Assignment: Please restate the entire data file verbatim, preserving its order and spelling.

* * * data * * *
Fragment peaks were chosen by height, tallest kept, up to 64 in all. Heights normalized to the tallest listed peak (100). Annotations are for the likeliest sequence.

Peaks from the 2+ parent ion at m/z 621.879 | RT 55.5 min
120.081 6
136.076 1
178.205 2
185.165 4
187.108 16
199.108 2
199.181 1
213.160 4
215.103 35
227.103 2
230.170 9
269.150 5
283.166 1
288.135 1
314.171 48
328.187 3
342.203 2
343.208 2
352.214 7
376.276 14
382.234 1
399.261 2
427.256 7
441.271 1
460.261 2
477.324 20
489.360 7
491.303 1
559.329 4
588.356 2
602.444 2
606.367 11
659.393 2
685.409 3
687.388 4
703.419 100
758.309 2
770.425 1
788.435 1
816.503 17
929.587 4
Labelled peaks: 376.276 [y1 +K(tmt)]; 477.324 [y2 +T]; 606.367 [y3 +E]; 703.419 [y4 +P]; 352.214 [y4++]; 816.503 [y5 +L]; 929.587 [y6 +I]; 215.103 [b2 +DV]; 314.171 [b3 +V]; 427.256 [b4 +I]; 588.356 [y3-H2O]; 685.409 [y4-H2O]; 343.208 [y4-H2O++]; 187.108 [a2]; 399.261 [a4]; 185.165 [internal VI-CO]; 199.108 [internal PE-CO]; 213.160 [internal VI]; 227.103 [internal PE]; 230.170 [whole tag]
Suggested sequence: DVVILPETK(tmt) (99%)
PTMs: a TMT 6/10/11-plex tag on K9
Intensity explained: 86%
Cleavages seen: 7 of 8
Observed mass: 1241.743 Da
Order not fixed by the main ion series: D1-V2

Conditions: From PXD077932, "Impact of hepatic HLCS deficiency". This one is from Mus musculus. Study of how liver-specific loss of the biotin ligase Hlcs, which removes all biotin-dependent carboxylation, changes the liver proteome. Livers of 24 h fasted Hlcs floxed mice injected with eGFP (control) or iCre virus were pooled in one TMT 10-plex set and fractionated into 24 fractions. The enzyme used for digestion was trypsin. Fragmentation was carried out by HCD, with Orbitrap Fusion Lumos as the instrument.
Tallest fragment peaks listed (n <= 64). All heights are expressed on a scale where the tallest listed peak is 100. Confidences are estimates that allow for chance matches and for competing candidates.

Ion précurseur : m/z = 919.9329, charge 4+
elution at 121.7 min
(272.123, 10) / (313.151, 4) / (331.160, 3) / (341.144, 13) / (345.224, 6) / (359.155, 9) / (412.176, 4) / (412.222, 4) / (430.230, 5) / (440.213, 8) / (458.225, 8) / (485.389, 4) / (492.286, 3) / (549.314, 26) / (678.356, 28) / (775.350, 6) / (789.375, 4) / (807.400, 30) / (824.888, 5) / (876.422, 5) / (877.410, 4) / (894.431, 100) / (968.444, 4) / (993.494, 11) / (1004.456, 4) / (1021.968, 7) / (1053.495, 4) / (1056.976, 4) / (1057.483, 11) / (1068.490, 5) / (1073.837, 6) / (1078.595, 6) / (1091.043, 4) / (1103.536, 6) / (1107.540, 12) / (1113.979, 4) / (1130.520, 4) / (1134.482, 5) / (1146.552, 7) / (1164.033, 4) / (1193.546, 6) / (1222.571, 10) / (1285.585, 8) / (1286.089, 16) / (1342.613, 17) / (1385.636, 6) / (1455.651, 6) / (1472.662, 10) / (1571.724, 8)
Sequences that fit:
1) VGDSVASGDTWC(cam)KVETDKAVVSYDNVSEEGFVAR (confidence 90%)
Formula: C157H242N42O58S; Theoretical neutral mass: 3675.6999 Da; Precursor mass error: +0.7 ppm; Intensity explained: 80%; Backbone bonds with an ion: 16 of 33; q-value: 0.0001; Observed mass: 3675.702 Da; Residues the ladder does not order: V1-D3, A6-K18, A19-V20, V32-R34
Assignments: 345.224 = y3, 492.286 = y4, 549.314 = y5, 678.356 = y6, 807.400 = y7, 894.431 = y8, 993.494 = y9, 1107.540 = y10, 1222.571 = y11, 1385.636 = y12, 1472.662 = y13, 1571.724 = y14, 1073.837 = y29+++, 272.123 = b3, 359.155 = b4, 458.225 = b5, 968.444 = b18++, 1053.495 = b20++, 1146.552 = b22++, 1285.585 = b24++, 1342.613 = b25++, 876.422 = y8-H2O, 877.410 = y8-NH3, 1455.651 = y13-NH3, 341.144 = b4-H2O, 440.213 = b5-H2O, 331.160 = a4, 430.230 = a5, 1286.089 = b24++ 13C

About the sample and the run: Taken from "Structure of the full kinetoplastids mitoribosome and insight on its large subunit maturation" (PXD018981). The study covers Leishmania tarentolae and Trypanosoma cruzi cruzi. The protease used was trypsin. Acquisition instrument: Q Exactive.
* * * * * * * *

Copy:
Fragment peaks were chosen by height, tallest kept, up to 64 in all. Heights normalized to the tallest listed peak (100). Annotations are for the likeliest sequence.

Peaks from the 2+ parent ion at m/z 621.879 | RT 55.5 min
120.081 6
136.076 1
178.205 2
185.165 4
187.108 16
199.108 2
199.181 1
213.160 4
215.103 35
227.103 2
230.170 9
269.150 5
283.166 1
288.135 1
314.171 48
328.187 3
342.203 2
343.208 2
352.214 7
376.276 14
382.234 1
399.261 2
427.256 7
441.271 1
460.261 2
477.324 20
489.360 7
491.303 1
559.329 4
588.356 2
602.444 2
606.367 11
659.393 2
685.409 3
687.388 4
703.419 100
758.309 2
770.425 1
788.435 1
816.503 17
929.587 4
Labelled peaks: 376.276 [y1 +K(tmt)]; 477.324 [y2 +T]; 606.367 [y3 +E]; 703.419 [y4 +P]; 352.214 [y4++]; 816.503 [y5 +L]; 929.587 [y6 +I]; 215.103 [b2 +DV]; 314.171 [b3 +V]; 427.256 [b4 +I]; 588.356 [y3-H2O]; 685.409 [y4-H2O]; 343.208 [y4-H2O++]; 187.108 [a2]; 399.261 [a4]; 185.165 [internal VI-CO]; 199.108 [internal PE-CO]; 213.160 [internal VI]; 227.103 [internal PE]; 230.170 [whole tag]
Suggested sequence: DVVILPETK(tmt) (99%)
PTMs: a TMT 6/10/11-plex tag on K9
Intensity explained: 86%
Cleavages seen: 7 of 8
Observed mass: 1241.743 Da
Order not fixed by the main ion series: D1-V2

Conditions: From PXD077932, "Impact of hepatic HLCS deficiency". This one is from Mus musculus. Study of how liver-specific loss of the biotin ligase Hlcs, which removes all biotin-dependent carboxylation, changes the liver proteome. Livers of 24 h fasted Hlcs floxed mice injected with eGFP (control) or iCre virus were pooled in one TMT 10-plex set and fractionated into 24 fractions. The enzyme used for digestion was trypsin. Fragmentation was carried out by HCD, with Orbitrap Fusion Lumos as the instrument.
Tallest fragment peaks listed (n <= 64). All heights are expressed on a scale where the tallest listed peak is 100. Confidences are estimates that allow for chance matches and for competing candidates.

Ion précurseur : m/z = 919.9329, charge 4+
elution at 121.7 min
(272.123, 10) / (313.151, 4) / (331.160, 3) / (341.144, 13) / (345.224, 6) / (359.155, 9) / (412.176, 4) / (412.222, 4) / (430.230, 5) / (440.213, 8) / (458.225, 8) / (485.389, 4) / (492.286, 3) / (549.314, 26) / (678.356, 28) / (775.350, 6) / (789.375, 4) / (807.400, 30) / (824.888, 5) / (876.422, 5) / (877.410, 4) / (894.431, 100) / (968.444, 4) / (993.494, 11) / (1004.456, 4) / (1021.968, 7) / (1053.495, 4) / (1056.976, 4) / (1057.483, 11) / (1068.490, 5) / (1073.837, 6) / (1078.595, 6) / (1091.043, 4) / (1103.536, 6) / (1107.540, 12) / (1113.979, 4) / (1130.520, 4) / (1134.482, 5) / (1146.552, 7) / (1164.033, 4) / (1193.546, 6) / (1222.571, 10) / (1285.585, 8) / (1286.089, 16) / (1342.613, 17) / (1385.636, 6) / (1455.651, 6) / (1472.662, 10) / (1571.724, 8)
Sequences that fit:
1) VGDSVASGDTWC(cam)KVETDKAVVSYDNVSEEGFVAR (confidence 90%)
Formula: C157H242N42O58S; Theoretical neutral mass: 3675.6999 Da; Precursor mass error: +0.7 ppm; Intensity explained: 80%; Backbone bonds with an ion: 16 of 33; q-value: 0.0001; Observed mass: 3675.702 Da; Residues the ladder does not order: V1-D3, A6-K18, A19-V20, V32-R34
Assignments: 345.224 = y3, 492.286 = y4, 549.314 = y5, 678.356 = y6, 807.400 = y7, 894.431 = y8, 993.494 = y9, 1107.540 = y10, 1222.571 = y11, 1385.636 = y12, 1472.662 = y13, 1571.724 = y14, 1073.837 = y29+++, 272.123 = b3, 359.155 = b4, 458.225 = b5, 968.444 = b18++, 1053.495 = b20++, 1146.552 = b22++, 1285.585 = b24++, 1342.613 = b25++, 876.422 = y8-H2O, 877.410 = y8-NH3, 1455.651 = y13-NH3, 341.144 = b4-H2O, 440.213 = b5-H2O, 331.160 = a4, 430.230 = a5, 1286.089 = b24++ 13C

About the sample and the run: Taken from "Structure of the full kinetoplastids mitoribosome and insight on its large subunit maturation" (PXD018981). The study covers Leishmania tarentolae and Trypanosoma cruzi cruzi. The protease used was trypsin. Acquisition instrument: Q Exactive.